C’est une histoire assez triste. Elle vous est peut-être familière, soit dans la peau du contributeur existant, soit dans la peau de l’anonyme qui voulait contribuer. Cette histoire est malheureusement fréquente dans les projets qui cherchent à s’étendre. Voyons ce que nous pourrions faire pour changer la fin du conte.

Il était une fois un projet de logiciel libre (ou, d’ailleurs, un projet associatif). Un jour, un anonyme se présenta et annonça qu’il souhaitait aider. C’était une bonne nouvelle, car le projet avait bien besoin de contributeurs supplémentaires. Les contributeurs existants avaient justement préparé des documents pour guider des nouveaux venus et étaient prêts à répondre aux questions de l’anonyme. L’anonyme suivit le guide de contribution. Après avoir suivi ce guide, l’anonyme chercha à quoi il pouvait bien contribuer. Malheureusement, au bout de quelques jours ou quelques semaines, l’anonyme n’avait pas trouvé en quoi il pouvait aider et il disparût.

Malgré tous les efforts des contributeurs existants, l’histoire est toujours aussi triste. Alors que faire pour arriver à une fin heureuse ?

Il était une fois un projet de logiciel libre (ou, d’ailleurs, un projet associatif). Comme dans tous les projets de ce genre, il y avait énormément de choses à faire et pas assez de contributeurs pour tout accomplir. Les contributeurs avaient pris pour habitude de noter sur une liste de tâche facilement accessible tout ce qu’ils n’avaient pas encore eu le temps de mener à bien. Certaines de ces tâches étaient accessibles à des nouveaux venus. Pensant aux futurs contributeurs, les contributeurs existants s’assuraient donc que ces tâches accessibles étaient faciles à trouver et que n’importe quel nouveau venu pouvait facilement contacter la personne qui avait ajouté la tâche dans la liste, pour lui demander des conseils. De plus, les contributeurs existants avaient préparé des documents pour guider des nouveaux venus et étaient prêts à répondre aux questions de l’anonyme. L’anonyme suivit le guide de contribution, qui le mena à des tâches accessibles. Il trouva une tâche qui l’intéressait et un mentor pour l’aider à démarrer. Ils vécurent heureux et eurent beaucoup de contributions.

Le système des bugs mentorés

Chez Mozilla, nous utilisons depuis quelques années le système que je viens de décrire, avec un succès impressionnant. Tous les quelques jours, sur les projets que je suis, de nouveaux contributeurs se présentent, suivent les tutoriels, choisissent une tâche, se mettent immédiatement au travail – et finissent la plupart du temps par publier leurs contributions, et un peu plus tard par devenir eux-mêmes mentors sur d’autres tâches.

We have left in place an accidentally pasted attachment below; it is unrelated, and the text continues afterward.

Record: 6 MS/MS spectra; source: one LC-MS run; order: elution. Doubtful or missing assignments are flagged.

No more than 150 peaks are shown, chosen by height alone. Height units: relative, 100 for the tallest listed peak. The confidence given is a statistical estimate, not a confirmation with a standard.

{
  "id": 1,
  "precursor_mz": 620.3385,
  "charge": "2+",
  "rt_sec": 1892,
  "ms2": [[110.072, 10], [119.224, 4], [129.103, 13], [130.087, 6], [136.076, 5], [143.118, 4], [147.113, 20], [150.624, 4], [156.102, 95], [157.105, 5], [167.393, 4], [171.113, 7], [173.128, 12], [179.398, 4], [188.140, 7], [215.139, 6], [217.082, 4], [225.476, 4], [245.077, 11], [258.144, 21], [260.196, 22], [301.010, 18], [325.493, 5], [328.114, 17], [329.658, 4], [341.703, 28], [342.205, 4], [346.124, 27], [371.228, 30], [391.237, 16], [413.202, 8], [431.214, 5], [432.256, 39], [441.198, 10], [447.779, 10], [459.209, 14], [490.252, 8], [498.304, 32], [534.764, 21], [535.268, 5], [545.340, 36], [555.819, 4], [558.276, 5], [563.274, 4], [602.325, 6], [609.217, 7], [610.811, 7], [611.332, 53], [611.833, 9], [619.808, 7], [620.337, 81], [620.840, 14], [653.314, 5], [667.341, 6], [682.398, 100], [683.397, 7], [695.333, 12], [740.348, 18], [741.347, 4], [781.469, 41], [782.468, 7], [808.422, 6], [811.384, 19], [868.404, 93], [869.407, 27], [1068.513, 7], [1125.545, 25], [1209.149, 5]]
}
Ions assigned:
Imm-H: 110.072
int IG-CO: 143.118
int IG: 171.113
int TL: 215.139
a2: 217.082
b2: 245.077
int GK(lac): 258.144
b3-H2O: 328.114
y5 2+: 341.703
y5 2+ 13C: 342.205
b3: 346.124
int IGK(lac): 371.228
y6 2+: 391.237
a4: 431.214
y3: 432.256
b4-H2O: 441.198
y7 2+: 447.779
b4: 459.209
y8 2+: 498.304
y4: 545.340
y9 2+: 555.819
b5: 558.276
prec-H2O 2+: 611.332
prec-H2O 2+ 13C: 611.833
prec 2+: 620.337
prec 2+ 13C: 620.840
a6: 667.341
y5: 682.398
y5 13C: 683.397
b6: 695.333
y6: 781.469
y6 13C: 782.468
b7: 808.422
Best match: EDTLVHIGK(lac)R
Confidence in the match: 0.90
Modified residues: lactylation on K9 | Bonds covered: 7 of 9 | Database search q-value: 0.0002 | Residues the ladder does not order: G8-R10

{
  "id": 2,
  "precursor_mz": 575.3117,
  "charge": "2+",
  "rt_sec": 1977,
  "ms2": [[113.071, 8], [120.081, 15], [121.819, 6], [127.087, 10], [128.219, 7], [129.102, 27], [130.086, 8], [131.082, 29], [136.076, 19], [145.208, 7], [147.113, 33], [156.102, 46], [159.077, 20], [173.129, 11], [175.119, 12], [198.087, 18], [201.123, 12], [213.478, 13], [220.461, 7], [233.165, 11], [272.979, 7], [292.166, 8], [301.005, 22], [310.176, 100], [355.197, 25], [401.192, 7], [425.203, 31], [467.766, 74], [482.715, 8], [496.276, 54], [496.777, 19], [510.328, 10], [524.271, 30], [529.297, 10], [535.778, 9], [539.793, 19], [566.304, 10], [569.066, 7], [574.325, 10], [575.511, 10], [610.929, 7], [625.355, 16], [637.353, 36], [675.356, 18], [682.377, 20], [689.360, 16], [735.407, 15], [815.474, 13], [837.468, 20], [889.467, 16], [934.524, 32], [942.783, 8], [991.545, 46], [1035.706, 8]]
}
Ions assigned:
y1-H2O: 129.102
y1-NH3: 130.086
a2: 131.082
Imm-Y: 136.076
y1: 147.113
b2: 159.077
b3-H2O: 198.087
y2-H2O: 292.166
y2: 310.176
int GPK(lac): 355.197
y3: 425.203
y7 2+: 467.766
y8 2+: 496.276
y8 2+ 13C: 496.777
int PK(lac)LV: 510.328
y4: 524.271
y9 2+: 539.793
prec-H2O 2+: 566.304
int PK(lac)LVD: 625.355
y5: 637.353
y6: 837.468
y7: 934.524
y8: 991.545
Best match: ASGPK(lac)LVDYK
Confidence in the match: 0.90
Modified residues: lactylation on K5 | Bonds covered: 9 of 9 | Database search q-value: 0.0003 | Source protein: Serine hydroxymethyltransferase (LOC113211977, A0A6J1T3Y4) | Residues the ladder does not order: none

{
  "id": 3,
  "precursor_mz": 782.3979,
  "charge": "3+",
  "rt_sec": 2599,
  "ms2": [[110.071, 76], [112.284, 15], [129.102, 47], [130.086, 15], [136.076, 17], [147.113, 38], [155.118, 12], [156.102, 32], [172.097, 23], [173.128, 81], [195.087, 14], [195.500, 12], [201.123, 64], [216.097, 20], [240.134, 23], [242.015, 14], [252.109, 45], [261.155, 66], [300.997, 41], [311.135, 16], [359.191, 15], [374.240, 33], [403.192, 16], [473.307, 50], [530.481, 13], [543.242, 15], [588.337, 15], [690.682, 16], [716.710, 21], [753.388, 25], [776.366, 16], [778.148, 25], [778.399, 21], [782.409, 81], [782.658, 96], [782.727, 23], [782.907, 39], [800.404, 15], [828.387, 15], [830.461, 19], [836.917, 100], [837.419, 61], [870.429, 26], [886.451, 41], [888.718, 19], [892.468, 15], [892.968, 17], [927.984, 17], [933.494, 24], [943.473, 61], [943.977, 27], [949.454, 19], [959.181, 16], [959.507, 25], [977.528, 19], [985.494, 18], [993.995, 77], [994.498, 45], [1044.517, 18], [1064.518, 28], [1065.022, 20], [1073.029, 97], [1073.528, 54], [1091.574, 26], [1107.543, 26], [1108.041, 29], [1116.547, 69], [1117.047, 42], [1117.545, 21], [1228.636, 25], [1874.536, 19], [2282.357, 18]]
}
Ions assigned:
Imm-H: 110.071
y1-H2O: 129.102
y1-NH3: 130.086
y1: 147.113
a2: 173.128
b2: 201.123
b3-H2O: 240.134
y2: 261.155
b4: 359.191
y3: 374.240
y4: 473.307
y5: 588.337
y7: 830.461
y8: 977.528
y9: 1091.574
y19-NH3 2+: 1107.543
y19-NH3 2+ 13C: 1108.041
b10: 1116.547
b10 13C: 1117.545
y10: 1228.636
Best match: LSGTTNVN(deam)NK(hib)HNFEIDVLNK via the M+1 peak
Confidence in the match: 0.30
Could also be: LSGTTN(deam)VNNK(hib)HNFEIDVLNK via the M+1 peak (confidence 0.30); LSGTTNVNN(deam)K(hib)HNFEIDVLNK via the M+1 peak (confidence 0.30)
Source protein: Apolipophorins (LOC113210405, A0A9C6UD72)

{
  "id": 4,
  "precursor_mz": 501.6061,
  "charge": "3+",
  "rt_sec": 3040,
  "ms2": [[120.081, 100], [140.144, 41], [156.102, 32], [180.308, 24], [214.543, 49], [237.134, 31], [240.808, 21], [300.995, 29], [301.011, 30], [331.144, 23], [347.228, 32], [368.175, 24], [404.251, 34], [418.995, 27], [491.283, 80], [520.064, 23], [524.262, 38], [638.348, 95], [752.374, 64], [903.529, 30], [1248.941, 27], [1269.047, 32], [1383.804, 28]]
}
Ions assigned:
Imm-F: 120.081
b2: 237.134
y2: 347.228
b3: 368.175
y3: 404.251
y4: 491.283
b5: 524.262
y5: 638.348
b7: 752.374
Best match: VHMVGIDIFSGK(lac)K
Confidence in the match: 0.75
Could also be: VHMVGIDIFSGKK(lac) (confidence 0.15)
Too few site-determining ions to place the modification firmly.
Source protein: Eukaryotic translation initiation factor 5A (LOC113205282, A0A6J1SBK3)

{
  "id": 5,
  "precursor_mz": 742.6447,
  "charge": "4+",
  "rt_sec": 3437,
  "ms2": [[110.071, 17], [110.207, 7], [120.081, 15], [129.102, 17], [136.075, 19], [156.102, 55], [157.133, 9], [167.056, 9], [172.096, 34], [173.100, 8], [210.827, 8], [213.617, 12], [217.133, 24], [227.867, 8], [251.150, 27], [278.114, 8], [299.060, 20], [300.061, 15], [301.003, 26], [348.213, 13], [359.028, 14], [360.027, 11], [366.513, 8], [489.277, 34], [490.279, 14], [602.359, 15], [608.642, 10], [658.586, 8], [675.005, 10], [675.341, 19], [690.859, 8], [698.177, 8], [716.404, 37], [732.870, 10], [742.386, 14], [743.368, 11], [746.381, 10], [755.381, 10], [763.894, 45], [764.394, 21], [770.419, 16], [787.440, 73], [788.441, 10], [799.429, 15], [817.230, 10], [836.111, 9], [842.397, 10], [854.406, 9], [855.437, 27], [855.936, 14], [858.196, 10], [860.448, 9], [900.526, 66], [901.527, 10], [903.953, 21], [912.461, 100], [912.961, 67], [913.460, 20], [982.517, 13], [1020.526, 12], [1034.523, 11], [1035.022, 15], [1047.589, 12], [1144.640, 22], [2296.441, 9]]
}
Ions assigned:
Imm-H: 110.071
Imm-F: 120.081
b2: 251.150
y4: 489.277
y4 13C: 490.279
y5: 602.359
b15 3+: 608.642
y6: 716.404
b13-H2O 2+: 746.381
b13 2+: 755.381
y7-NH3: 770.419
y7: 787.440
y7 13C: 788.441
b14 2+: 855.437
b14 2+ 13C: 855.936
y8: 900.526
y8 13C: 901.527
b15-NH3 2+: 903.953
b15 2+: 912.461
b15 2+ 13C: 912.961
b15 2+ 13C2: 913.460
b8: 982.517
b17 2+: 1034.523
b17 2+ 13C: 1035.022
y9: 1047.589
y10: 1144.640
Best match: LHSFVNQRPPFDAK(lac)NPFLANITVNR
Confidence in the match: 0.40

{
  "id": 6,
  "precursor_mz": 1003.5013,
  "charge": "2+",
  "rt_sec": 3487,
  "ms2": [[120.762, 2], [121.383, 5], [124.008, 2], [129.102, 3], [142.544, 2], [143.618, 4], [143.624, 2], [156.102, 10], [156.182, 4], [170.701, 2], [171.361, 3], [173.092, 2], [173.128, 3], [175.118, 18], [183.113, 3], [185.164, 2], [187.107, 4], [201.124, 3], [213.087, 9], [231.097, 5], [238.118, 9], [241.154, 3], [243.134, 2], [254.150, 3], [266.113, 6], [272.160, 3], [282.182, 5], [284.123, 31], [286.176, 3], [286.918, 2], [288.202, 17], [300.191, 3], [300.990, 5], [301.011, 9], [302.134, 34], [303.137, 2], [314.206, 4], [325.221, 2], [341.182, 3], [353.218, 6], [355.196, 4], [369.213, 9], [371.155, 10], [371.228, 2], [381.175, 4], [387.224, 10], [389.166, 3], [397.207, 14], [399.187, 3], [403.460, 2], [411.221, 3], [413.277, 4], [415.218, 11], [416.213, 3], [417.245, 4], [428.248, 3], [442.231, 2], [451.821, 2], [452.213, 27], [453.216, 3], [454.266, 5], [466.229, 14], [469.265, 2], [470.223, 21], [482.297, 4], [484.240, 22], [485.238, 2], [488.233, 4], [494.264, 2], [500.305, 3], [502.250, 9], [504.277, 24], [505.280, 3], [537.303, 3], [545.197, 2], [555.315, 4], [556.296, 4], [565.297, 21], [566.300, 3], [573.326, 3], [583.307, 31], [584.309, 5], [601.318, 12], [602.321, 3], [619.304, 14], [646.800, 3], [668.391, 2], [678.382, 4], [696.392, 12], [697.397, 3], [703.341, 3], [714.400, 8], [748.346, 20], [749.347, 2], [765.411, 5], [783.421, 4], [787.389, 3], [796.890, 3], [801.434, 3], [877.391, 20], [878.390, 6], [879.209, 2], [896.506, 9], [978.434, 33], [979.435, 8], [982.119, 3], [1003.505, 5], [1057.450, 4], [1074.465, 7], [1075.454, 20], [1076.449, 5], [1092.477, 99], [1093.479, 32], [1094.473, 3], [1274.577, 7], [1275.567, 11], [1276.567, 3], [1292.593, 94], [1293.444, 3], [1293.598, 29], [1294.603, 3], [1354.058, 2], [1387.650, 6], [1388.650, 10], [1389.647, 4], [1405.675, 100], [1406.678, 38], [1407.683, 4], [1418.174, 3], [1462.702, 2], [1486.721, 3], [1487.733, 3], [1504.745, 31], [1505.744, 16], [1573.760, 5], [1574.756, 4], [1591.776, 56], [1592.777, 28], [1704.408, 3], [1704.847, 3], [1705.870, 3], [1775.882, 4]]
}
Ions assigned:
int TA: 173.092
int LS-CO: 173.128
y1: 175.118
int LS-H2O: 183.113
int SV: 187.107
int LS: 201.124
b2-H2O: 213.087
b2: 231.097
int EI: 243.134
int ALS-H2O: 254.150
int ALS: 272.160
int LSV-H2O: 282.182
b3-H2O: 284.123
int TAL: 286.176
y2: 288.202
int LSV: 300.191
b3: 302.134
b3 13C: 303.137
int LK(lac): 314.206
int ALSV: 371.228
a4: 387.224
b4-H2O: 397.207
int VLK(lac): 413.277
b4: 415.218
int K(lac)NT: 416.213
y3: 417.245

Marquer une tâche comme mentorée prend environ deux secondes.

  1. je viens d’ouvrir un bug sur Bugzilla et je réalise qu’un débutant pourrait certainement le traiter avec un peu d’aide ;
  2. j’ajoute dans le champ libre (« whiteboard ») du bug l’information [mentor=Yoric] – à partir de ce moment-là, les nouveaux venus peuvent trouver ce bug dans notre moteur de recherche de bugs mentorés ;
  3. j’en profite pour ajouter dans ce même champ libre l’information [lang=js][lang=c++] – à partir de ce moment-là, les nouveaux venus cherchant des bugs dans l’une des deux technologies “JavaScript” ou “C++” verront s’afficher ce bug ;
  4. c’est fini – un de ces jours, un contributeur me contactera peut-être pour demander s’il peut travailler sur ce bug.

Bien entendu, l’exemple utilise Bugzilla et des contributions techniques mais il est assez simple d’étendre le système à d’autres gestionnaires de tâches et à des tâches purement non techniques.

Pour un nouveau venu, commencer est aussi très simple :

  1. lire notre document d’introduction et suivre le lien vers le moteur de recherche de bugs mentorés ;
  2. choisir des centres d’intérêt et un bug ;
  3. contacter le mentor par mail ou par irc.

Certaines étapes peuvent encore être fluidifiées (le nom et l’adresse du mentor ne sont pas toujours évidents à trouver à l’écran, etc.) mais c’est en cours. Nous espérons que le système pourra, à terme, être généralisé à tous les projets de Mozilla, techniques ou non.

Du coup, si vous participez à un projet (Mozilla ou autre) qui n’emploie pas un tel système de bugs mentorés et qui cherche des contributeurs, je vous invite vivement à essayer.

Project Async & Responsive, issue 3

June 5, 2013 § 2 Comments

Our heroes continued on their quest to move add-on- and front-end-accessible APIs off the main thread. Despite reviewer starvation, they managed to progress.


  • Constant stack implementation of Promise (bug 810490) have finally landed! This should resolve the stack explosion witnessed by a few of the libraries using promises.

Recent progress

  • Async mozStorage connection (bug 702559). Working prototype. Review in progress.
  • Converting consumers of non-constant stack Promise. In progress.
  • Improving speed of postMessage (bugs 879083, 852187, 873293). Design in progress. Early prototype.
  • Readahead for OS.File (bug 865389). Prototype. Review in progress.
  • Handling Tasks in mochitest (bug 872229). Working prototype. Pending review.
  • Removing main thread I/O from the URL classifier (bug 867776). In progress.

Currently blocked

  • JavaScript module loader for workers (bug 872421). Working prototype [waiting for review for 2 weeks].
  • Making Session Restore non-blocking (bug 838577). Working prototype [waiting for review for many weeks].

Where Am I?